The courts complex in Dumbarton which houses the High Court, Sheriff Court and Justice of the Peace Court, and Lady Dorrian. Pictures by Bill Heaney
By Bill Heaney
Stakeholders giving evidence to the Scottish Parliament’s Justice Committee have taken opposing positions on the possibility of jury-less trials.
The Scottish Criminal Bar Association said it remained “vehemently opposed to non-jury trials,” but Victim Support Scotland has called for them to be brought in as a temporary measure as a “last resort”.
The Scottish government originally proposed allowing more trials of serious crimes to be heard entirely by judges as part of emergency coronavirus legislation.
However, ministers agreed to drop the controversial plans after concerns were raised.
Ronnie Renucci from Scottish Criminal Bar Association said trials without juries may seem the cheapest and easiest solution to the case backlog, but this was not a sound basis for any justice system.
He instead welcomed the proposals put forward by Lady Dorian, describing these are “workable, proportionate and are the best way forward”.
However, Kate Wallace from Victim Support Scotland expressed concern about the impact of “lengthy and prolonged delays” on victims in light of the backlog of cases.
The committee has previous been told there could be a backlog of up to 3,000 trials in Scotland by next spring.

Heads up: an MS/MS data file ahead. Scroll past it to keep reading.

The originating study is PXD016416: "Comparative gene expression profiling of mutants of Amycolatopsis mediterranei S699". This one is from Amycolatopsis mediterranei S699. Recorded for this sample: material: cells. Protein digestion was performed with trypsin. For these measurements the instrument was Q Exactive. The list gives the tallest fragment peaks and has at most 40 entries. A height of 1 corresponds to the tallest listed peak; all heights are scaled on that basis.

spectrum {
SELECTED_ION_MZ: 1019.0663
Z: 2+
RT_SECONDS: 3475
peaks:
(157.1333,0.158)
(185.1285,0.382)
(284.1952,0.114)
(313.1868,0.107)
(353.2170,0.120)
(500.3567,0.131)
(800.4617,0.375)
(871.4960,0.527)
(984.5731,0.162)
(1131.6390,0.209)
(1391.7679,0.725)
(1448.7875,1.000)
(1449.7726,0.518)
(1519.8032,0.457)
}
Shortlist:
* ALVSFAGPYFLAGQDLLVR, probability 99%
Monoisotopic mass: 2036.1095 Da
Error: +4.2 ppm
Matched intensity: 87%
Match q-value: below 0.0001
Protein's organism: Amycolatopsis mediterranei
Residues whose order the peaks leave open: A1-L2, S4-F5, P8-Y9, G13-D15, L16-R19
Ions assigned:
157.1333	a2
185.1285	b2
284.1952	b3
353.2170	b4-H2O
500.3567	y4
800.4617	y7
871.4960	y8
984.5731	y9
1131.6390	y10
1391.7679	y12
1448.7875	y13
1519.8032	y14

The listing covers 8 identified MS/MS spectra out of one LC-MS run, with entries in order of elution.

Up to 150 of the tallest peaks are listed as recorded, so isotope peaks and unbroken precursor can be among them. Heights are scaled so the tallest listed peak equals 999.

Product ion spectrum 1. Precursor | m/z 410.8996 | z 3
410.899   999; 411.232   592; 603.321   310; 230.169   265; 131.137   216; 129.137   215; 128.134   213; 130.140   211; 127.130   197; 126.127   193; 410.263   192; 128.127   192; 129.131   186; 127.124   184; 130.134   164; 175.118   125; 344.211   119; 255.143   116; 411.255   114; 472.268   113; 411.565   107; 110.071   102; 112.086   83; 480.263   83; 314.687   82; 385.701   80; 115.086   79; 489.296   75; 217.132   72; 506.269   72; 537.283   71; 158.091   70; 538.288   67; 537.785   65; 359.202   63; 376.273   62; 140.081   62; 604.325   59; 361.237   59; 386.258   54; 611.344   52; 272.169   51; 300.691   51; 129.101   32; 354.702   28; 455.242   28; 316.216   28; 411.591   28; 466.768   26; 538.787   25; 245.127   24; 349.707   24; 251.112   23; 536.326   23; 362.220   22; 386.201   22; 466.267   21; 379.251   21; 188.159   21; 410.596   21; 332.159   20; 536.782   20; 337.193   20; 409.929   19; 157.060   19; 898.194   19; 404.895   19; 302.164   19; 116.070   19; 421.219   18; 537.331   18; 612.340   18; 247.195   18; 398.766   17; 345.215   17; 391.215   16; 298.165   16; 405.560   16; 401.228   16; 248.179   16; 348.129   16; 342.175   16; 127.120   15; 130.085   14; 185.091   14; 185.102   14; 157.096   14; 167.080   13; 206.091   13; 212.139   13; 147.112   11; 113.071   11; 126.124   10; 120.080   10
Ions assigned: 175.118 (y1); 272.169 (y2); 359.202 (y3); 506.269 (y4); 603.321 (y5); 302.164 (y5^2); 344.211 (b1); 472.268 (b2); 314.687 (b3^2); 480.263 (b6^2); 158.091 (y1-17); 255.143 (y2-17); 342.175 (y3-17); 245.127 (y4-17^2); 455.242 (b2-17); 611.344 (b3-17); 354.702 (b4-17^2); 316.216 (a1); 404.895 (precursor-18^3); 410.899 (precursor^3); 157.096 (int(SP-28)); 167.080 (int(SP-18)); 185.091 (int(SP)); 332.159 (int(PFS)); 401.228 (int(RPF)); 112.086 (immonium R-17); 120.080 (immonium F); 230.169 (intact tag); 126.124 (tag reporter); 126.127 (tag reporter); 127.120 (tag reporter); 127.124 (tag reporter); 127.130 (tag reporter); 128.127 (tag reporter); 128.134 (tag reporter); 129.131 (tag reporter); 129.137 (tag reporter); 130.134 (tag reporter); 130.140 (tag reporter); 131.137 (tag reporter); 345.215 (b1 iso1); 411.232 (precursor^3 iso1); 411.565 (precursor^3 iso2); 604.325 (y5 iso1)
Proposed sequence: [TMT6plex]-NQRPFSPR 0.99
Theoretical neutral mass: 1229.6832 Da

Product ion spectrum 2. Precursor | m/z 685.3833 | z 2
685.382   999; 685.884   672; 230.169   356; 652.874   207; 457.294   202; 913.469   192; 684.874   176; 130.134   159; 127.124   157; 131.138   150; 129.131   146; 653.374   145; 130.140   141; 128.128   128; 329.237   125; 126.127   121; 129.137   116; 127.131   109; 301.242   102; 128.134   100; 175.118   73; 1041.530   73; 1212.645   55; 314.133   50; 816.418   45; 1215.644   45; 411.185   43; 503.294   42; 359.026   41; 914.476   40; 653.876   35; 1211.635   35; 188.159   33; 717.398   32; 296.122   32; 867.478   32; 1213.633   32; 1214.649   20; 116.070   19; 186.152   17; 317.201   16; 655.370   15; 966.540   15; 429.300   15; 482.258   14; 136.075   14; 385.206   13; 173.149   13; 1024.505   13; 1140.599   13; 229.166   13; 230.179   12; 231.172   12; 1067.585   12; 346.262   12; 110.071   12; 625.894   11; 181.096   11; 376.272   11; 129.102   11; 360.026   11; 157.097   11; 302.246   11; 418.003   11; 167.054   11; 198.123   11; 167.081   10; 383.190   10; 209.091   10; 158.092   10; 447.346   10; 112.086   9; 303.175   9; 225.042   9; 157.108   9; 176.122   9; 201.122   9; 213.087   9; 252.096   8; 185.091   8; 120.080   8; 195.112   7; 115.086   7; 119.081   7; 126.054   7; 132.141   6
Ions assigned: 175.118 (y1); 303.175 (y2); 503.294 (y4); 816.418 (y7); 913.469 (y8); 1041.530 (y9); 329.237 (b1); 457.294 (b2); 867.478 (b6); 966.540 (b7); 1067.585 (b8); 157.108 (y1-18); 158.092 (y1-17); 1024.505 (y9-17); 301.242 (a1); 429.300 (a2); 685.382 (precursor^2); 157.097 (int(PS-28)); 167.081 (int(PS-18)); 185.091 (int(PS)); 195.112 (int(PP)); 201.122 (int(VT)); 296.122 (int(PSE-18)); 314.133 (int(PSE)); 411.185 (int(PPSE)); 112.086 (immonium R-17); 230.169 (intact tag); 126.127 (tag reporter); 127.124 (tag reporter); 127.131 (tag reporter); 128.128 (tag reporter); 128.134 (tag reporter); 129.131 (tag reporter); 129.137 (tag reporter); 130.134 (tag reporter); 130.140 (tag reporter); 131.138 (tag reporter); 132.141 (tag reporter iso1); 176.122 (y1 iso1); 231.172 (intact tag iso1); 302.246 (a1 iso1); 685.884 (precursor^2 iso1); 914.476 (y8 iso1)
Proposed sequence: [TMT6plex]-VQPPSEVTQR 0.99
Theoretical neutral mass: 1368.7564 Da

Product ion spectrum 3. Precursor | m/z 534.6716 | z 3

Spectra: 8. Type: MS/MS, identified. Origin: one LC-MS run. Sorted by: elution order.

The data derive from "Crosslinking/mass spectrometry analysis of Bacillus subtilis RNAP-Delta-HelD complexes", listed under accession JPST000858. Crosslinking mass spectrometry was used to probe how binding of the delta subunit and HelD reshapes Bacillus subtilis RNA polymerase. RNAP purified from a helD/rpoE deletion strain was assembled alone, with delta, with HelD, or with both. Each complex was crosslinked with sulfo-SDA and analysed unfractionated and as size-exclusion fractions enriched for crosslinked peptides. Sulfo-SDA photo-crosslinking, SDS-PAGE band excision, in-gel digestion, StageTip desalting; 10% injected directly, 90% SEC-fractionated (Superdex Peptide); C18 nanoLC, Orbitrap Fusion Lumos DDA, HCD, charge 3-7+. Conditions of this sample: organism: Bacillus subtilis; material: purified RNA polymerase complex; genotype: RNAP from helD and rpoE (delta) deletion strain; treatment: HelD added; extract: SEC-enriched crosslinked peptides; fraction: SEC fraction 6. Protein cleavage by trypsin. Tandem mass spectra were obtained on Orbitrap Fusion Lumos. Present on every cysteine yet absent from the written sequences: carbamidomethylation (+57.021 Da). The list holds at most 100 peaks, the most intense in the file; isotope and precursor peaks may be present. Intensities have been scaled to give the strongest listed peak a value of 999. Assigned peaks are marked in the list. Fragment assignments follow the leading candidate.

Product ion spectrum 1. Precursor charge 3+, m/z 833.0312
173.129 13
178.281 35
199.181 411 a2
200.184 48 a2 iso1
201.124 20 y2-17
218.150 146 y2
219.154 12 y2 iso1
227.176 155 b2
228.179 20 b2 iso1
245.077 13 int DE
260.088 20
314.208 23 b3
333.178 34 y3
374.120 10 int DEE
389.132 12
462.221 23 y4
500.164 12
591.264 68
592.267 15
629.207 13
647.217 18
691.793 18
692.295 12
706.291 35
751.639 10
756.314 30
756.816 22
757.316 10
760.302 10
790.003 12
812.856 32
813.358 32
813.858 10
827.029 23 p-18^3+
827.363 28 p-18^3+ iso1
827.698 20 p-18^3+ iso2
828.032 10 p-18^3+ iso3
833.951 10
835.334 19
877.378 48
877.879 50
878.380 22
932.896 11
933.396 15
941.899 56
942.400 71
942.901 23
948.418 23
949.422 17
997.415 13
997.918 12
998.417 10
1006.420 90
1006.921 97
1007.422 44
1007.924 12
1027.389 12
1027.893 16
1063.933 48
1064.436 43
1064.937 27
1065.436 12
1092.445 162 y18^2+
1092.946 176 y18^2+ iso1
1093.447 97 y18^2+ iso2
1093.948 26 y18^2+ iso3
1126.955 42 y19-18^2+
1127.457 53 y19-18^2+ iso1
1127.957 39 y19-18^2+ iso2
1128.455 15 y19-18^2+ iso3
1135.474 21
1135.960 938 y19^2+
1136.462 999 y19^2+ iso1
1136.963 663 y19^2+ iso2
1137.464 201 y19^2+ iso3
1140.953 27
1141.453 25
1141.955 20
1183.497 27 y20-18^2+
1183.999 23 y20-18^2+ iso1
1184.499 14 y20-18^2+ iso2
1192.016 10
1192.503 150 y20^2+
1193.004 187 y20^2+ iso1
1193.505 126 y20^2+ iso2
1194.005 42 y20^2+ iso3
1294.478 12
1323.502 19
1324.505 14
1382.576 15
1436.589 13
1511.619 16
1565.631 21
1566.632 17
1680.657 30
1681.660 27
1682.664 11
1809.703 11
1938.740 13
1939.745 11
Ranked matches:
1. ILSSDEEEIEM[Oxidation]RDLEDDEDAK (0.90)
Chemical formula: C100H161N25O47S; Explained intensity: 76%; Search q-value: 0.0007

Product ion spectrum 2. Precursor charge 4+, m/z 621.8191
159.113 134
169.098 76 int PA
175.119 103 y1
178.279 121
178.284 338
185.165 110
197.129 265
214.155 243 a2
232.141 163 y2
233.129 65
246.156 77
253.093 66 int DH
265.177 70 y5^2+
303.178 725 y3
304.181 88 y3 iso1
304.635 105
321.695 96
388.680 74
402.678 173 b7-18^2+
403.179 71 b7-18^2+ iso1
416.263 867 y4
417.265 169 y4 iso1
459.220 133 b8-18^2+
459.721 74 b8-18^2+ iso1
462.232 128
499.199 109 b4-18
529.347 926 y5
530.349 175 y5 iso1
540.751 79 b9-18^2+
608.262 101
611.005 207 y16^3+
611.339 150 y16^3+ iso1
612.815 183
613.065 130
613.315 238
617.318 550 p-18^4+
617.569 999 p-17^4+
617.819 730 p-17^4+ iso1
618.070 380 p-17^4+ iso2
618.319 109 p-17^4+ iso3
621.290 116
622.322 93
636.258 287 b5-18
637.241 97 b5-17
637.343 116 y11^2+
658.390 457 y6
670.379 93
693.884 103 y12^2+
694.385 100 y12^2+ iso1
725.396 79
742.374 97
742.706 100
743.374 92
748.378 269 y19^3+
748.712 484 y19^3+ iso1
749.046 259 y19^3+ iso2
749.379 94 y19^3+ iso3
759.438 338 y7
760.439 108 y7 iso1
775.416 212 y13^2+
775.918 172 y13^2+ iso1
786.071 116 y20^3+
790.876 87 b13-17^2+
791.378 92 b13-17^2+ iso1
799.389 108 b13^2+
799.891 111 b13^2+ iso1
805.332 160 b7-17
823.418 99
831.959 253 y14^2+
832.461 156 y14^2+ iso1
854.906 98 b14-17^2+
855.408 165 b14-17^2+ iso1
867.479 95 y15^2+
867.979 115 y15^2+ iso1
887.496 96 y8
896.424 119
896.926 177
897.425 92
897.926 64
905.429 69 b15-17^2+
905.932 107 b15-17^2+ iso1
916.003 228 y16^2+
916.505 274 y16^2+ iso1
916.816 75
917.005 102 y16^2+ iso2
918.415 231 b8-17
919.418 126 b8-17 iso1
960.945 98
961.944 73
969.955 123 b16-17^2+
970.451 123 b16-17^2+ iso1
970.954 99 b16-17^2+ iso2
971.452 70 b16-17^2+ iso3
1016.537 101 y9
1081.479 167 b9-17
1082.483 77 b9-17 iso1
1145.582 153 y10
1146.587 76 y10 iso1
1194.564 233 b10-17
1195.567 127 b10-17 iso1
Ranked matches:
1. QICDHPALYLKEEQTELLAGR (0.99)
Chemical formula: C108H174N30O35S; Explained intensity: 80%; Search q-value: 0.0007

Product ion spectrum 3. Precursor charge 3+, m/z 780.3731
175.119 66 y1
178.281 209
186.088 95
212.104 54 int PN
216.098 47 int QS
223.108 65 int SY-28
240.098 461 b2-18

Justice Secretary Humza Yousaf – “backlog os cases is eye-watering.”
Justice Secretary Humza Yousaf accepted individuals involved in the justice system will be anxious to have their case dealt with so they can move on with their lives.
The backlog of cases is “eye-watering” and growing with each day that passes, he said.
He explained the plan set out by Lady Dorian is an attempt to establish a sustainable approach going forward. This would allow as many trials as possible to go ahead to maintain justice while also keeping people safe, he said.
For jury trials to resume in July, juries are set to use the public gallery or to watch remotely from a separate courtroom.
The justice secretary added: “Judge-only trials are not an option we’re exploring. They are not an option any work is going into. They’re not an option I can feasibly see being brought back for consideration at all.”
The vast majority of victims and families of victims have said they would be happy for a jury-less or judge-only trial if it meant their cases was heard sooner, Kate Wallace of Victim Support Scotland said.
Mr Renucci of the Scottish Criminal Bar Association argued that a better alternative would be to look at reducing the number of jurors. He said this would ensure the principle of trial by jury is retained.
At the moment, juries in Scotland require 15 people. This can drop to 12 without impacting the trial, but below this number a trial has to be abandoned.
Mr Renucci said realistically a jury could fall to as few as seven people before a trial collapsed.
However, Ms Wallace raises the risk of this resulting in a mis-trial. She suggested the smaller the jury, the greater the risk of that happening.